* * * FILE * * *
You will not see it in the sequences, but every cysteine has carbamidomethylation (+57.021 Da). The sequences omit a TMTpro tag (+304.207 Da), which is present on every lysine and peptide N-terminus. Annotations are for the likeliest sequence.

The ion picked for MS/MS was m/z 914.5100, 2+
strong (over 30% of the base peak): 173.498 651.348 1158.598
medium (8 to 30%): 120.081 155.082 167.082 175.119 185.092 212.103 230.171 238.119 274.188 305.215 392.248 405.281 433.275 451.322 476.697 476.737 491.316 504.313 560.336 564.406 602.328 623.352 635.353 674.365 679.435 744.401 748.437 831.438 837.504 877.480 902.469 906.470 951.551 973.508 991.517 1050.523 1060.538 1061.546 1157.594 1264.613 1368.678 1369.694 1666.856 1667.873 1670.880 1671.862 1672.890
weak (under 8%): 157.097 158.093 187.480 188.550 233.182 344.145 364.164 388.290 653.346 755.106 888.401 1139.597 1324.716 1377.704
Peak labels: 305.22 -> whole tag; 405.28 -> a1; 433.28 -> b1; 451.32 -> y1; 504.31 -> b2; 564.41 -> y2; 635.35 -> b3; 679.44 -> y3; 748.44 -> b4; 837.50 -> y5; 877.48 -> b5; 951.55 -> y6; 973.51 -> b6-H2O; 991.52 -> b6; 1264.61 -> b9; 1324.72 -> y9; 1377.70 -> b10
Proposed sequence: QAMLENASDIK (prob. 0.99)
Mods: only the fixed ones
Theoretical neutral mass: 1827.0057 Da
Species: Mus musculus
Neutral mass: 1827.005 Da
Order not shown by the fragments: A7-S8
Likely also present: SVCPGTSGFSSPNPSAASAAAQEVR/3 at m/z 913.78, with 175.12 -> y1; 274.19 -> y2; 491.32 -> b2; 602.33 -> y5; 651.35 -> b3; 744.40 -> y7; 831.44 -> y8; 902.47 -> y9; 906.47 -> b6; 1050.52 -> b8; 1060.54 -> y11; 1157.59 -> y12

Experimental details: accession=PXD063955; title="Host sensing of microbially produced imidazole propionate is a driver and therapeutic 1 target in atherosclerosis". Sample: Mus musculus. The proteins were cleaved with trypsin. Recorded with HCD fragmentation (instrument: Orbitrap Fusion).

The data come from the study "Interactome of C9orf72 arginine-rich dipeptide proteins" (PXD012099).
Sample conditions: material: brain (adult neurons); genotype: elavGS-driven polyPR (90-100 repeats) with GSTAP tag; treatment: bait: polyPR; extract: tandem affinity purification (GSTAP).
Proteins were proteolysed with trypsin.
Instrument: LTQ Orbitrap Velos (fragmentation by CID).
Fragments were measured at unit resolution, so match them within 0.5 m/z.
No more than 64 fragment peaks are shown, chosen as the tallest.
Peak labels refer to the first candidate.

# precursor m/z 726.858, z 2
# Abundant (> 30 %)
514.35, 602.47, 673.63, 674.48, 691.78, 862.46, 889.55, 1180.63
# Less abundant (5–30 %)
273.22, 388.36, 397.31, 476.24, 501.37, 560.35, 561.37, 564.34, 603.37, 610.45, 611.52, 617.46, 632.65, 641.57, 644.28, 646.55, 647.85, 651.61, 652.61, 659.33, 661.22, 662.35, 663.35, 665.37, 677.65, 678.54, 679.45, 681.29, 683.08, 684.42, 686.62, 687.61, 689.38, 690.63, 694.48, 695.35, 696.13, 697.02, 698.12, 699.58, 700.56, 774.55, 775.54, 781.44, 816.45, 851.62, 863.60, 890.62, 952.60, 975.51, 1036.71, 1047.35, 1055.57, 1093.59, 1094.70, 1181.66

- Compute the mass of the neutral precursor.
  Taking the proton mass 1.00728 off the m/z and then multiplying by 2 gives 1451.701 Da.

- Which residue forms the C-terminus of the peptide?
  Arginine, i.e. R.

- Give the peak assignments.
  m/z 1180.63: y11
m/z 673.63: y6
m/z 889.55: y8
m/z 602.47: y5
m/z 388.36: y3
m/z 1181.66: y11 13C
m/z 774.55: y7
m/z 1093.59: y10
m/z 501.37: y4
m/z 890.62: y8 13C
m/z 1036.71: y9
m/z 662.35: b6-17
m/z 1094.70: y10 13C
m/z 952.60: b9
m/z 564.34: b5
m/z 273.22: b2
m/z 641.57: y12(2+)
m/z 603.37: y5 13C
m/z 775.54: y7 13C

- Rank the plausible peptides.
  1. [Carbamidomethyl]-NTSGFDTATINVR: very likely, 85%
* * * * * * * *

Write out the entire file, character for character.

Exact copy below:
You will not see it in the sequences, but every cysteine has carbamidomethylation (+57.021 Da). The sequences omit a TMTpro tag (+304.207 Da), which is present on every lysine and peptide N-terminus. Annotations are for the likeliest sequence.

The ion picked for MS/MS was m/z 914.5100, 2+
strong (over 30% of the base peak): 173.498 651.348 1158.598
medium (8 to 30%): 120.081 155.082 167.082 175.119 185.092 212.103 230.171 238.119 274.188 305.215 392.248 405.281 433.275 451.322 476.697 476.737 491.316 504.313 560.336 564.406 602.328 623.352 635.353 674.365 679.435 744.401 748.437 831.438 837.504 877.480 902.469 906.470 951.551 973.508 991.517 1050.523 1060.538 1061.546 1157.594 1264.613 1368.678 1369.694 1666.856 1667.873 1670.880 1671.862 1672.890
weak (under 8%): 157.097 158.093 187.480 188.550 233.182 344.145 364.164 388.290 653.346 755.106 888.401 1139.597 1324.716 1377.704
Peak labels: 305.22 -> whole tag; 405.28 -> a1; 433.28 -> b1; 451.32 -> y1; 504.31 -> b2; 564.41 -> y2; 635.35 -> b3; 679.44 -> y3; 748.44 -> b4; 837.50 -> y5; 877.48 -> b5; 951.55 -> y6; 973.51 -> b6-H2O; 991.52 -> b6; 1264.61 -> b9; 1324.72 -> y9; 1377.70 -> b10
Proposed sequence: QAMLENASDIK (prob. 0.99)
Mods: only the fixed ones
Theoretical neutral mass: 1827.0057 Da
Species: Mus musculus
Neutral mass: 1827.005 Da
Order not shown by the fragments: A7-S8
Likely also present: SVCPGTSGFSSPNPSAASAAAQEVR/3 at m/z 913.78, with 175.12 -> y1; 274.19 -> y2; 491.32 -> b2; 602.33 -> y5; 651.35 -> b3; 744.40 -> y7; 831.44 -> y8; 902.47 -> y9; 906.47 -> b6; 1050.52 -> b8; 1060.54 -> y11; 1157.59 -> y12

Experimental details: accession=PXD063955; title="Host sensing of microbially produced imidazole propionate is a driver and therapeutic 1 target in atherosclerosis". Sample: Mus musculus. The proteins were cleaved with trypsin. Recorded with HCD fragmentation (instrument: Orbitrap Fusion).

The data come from the study "Interactome of C9orf72 arginine-rich dipeptide proteins" (PXD012099).
Sample conditions: material: brain (adult neurons); genotype: elavGS-driven polyPR (90-100 repeats) with GSTAP tag; treatment: bait: polyPR; extract: tandem affinity purification (GSTAP).
Proteins were proteolysed with trypsin.
Instrument: LTQ Orbitrap Velos (fragmentation by CID).
Fragments were measured at unit resolution, so match them within 0.5 m/z.
No more than 64 fragment peaks are shown, chosen as the tallest.
Peak labels refer to the first candidate.

# precursor m/z 726.858, z 2
# Abundant (> 30 %)
514.35, 602.47, 673.63, 674.48, 691.78, 862.46, 889.55, 1180.63
# Less abundant (5–30 %)
273.22, 388.36, 397.31, 476.24, 501.37, 560.35, 561.37, 564.34, 603.37, 610.45, 611.52, 617.46, 632.65, 641.57, 644.28, 646.55, 647.85, 651.61, 652.61, 659.33, 661.22, 662.35, 663.35, 665.37, 677.65, 678.54, 679.45, 681.29, 683.08, 684.42, 686.62, 687.61, 689.38, 690.63, 694.48, 695.35, 696.13, 697.02, 698.12, 699.58, 700.56, 774.55, 775.54, 781.44, 816.45, 851.62, 863.60, 890.62, 952.60, 975.51, 1036.71, 1047.35, 1055.57, 1093.59, 1094.70, 1181.66

- Compute the mass of the neutral precursor.
  Taking the proton mass 1.00728 off the m/z and then multiplying by 2 gives 1451.701 Da.

- Which residue forms the C-terminus of the peptide?
  Arginine, i.e. R.

- Give the peak assignments.
  m/z 1180.63: y11
m/z 673.63: y6
m/z 889.55: y8
m/z 602.47: y5
m/z 388.36: y3
m/z 1181.66: y11 13C
m/z 774.55: y7
m/z 1093.59: y10
m/z 501.37: y4
m/z 890.62: y8 13C
m/z 1036.71: y9
m/z 662.35: b6-17
m/z 1094.70: y10 13C
m/z 952.60: b9
m/z 564.34: b5
m/z 273.22: b2
m/z 641.57: y12(2+)
m/z 603.37: y5 13C
m/z 775.54: y7 13C

- Rank the plausible peptides.
  1. [Carbamidomethyl]-NTSGFDTATINVR: very likely, 85%